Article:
These little suckers are tame and act as though you should provide them with a mini lounge chair and a drink with an umbrella in it. Thai rats are what the animators at Pixar had in mind when they created Ratatouille. Let's just say, while not as photogenic as Pixar's version, you can just imagine them having full conversations in their little communities with one another. And, my daughter seems to think they're cute (shiver!). So, to avoid my daughter's request of one coming home as a pet (ahhhgg... shiver!), the name "the trundlers" was born. 

Let me explain, all parents will recognize the spelling phase-- you know, your children's vocabulary increases and you look at your significant other and say "Should we go to the T-O-Y-S-T-O-R-E?!" Well, my daughter is particularly adept at now understanding that spelling equals a secret. So, in this scenario, we can no longer spell "R-A-T" and we don't want to point them out due to my earlier point of having to have the pet discussion (ahhhgg... shiver again!). Thus, my husband and I have created a series of code words, as needed. In this case... "the trundlers." There goes another trundler. There sure are a lot of trundlers today. Watch out: trundler at 1 o'clock.

Now, I can say that I am no less phobic and no more comfortable with rats than I was when I first landed here. However, the presence of trundlers in the street after a storm, walking lazily along the sewer lines every once in awhile or crawling past an orchid is something I try to ignore. My daughter's interest seems to be waning, but I'll continue to speak in code for as long as it will last.

Cooking in Thailand, entry no. 19
Fish wrapped in leaves
How do you follow a posting on rats with a recipe? You ignore it, move on and provide a fantastic recipe that everyone should try!

For the fish:
8 leaves cabbage
1 fillet of white fish (cod or snapper work well), cut into four individual portions
8 green onions
2 garlic cloves, minced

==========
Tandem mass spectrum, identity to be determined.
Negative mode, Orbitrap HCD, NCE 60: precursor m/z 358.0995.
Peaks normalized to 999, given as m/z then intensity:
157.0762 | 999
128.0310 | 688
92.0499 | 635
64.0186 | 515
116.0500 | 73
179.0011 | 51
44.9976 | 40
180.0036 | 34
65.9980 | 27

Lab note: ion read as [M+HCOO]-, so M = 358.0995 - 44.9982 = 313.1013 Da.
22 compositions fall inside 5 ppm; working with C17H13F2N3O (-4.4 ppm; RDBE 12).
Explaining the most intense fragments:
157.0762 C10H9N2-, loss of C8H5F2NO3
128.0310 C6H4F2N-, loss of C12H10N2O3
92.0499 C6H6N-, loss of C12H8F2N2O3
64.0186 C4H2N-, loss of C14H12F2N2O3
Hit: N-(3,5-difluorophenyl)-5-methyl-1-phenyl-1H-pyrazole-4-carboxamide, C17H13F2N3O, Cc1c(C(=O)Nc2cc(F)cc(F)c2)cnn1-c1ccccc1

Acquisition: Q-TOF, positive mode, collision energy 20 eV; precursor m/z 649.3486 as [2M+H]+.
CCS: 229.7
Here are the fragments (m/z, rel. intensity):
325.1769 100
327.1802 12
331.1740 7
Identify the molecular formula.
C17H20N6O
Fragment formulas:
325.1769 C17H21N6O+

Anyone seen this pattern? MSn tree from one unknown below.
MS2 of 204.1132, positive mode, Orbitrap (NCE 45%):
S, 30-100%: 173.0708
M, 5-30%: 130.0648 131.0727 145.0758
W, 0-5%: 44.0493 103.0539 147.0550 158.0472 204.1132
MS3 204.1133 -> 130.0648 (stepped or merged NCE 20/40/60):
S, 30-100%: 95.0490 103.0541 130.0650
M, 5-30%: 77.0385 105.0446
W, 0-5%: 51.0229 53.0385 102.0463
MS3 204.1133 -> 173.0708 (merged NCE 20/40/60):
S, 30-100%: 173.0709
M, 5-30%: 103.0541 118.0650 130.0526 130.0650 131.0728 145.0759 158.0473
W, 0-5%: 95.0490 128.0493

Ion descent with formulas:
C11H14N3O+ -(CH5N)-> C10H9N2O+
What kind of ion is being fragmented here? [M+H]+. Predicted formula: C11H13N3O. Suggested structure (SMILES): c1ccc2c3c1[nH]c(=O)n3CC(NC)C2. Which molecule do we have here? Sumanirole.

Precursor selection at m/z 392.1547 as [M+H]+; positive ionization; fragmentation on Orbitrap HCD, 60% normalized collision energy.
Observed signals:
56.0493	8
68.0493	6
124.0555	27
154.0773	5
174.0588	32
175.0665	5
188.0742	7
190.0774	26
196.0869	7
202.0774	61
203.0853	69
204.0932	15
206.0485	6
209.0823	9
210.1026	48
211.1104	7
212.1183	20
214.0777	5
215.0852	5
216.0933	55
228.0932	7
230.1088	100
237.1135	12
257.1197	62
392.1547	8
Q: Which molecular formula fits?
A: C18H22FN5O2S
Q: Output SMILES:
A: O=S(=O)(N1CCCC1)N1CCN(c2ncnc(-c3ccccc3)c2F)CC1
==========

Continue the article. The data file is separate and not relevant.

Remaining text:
about 1 Tablespoon ginger, minced
red pepper flakes, optional to taste
salt and pepper, to taste
1 mango, sliced thinly

For the sauce:
1 mango, mashed
1/4 cup coconut milk
fish sauce, to taste (about 1 tablespoon)
red pepper flakes, to taste

Bring a full pot of water to a boil and add the cabbage leaves. Cook until tender and pliable. Remove from water, cool, pat dry and set aside. Add salt and pepper to the fish so that it is well seasoned. Place one leaf of cabbage on a work surface, add one piece of fish, top with two green onions, a pinch of garlic, a pinch of ginger, optional red pepper flakes and two slices of mango. Wrap the leaf around the fish, add another leaf and wrap so that the fish is wrapped like a package. Place in a well oiled small sized baking pan. Continue with the other three fillets, placing them closely together in the baking pan. Place in a 350 degree oven and cook until the fish is opaque. Cooking time will vary depending on the size and type of fish you selected, but generally takes about 20 minutes. While the fish is cooking, combine the sauce ingredients in a pot over very low heat. Stir until well combined. Serve by placing the wrapped fish on top of a thin layer of rice and top with the heated sauce.

Yield: 4 servings

14 October 2008

I was a human pretzel

For years I've been hearing about traditional Thai massage. And, what has made the activity so interesting to me is that everyone seems to have such a different story to tell of their experience. So, naturally, I was looking forward to finally entering a traditional Thai massage into my life's adventure log.

For those of you who have not partaken in Thai massage, its a wild ride. I am still recovering from yesterday's trip to the spa. However, for the remainder of this entry, I will attempt to keep my opinions somewhat neutral and allow you to decide, if presented with the opportunity, whether one should be a part of your future. Here are the facts, as I experienced them at a serene, reputable, highly referred spa.

Upon entrance, I was greeted by Liao-- a tiny, fifty-ish, Thai woman with a huge, beautiful smile. I was told she'd be my guide for the journey ahead of me. She led me to a sparsely decorated, quiet, dimly lit room that smelled faintly of eucalyptus oil and closed a curtain. I adjusted to the dim and took a look around. After changing into the traditional Thai pajamas left for me, I reclined on the floor mattress and breathed deeply until she returned. So far, so good.